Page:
The rise of divorce and separation in the United States, 1880–1990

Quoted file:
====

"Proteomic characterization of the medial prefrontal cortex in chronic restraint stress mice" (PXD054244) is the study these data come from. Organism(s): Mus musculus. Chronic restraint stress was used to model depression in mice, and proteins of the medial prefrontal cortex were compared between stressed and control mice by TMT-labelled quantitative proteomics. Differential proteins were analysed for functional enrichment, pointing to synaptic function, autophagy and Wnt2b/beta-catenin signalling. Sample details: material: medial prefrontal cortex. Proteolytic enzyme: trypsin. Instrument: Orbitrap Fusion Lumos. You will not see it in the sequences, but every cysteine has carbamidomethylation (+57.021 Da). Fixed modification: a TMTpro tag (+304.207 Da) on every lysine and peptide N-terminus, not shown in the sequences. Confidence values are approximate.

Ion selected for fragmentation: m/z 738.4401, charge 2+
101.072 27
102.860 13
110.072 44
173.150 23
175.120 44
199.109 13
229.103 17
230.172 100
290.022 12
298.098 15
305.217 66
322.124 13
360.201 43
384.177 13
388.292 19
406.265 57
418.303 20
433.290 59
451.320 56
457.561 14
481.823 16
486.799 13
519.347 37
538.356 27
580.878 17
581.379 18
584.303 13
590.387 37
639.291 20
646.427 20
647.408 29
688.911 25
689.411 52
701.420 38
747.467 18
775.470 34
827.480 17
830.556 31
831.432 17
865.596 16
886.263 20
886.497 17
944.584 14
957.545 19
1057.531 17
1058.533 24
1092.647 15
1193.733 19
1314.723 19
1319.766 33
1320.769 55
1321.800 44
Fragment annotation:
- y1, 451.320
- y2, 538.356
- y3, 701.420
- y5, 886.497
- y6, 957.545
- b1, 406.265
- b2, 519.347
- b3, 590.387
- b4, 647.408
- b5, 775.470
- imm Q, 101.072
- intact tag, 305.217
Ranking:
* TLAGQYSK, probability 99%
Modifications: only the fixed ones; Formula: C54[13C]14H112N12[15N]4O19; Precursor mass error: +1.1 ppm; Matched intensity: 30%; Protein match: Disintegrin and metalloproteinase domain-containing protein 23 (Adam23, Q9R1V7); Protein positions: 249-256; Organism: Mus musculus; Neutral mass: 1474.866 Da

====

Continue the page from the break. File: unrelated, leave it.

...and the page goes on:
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I use the Integrated Public Use Microdata Series to assess the potential effects of local labor-market conditions on long-term trends and race differences in marital instability. The rise of female labor-force participation and the increase in nonfarm employment are closely associated with the growth of divorce and separation. Moreover, higher female labor-force participation among black women and lower economic opportunities for black men may account for race differences in marital instability before 1940, and for most of such differences in subsequent years. However, unmeasured intervening cultural factors are probably responsible for at least part of these effects.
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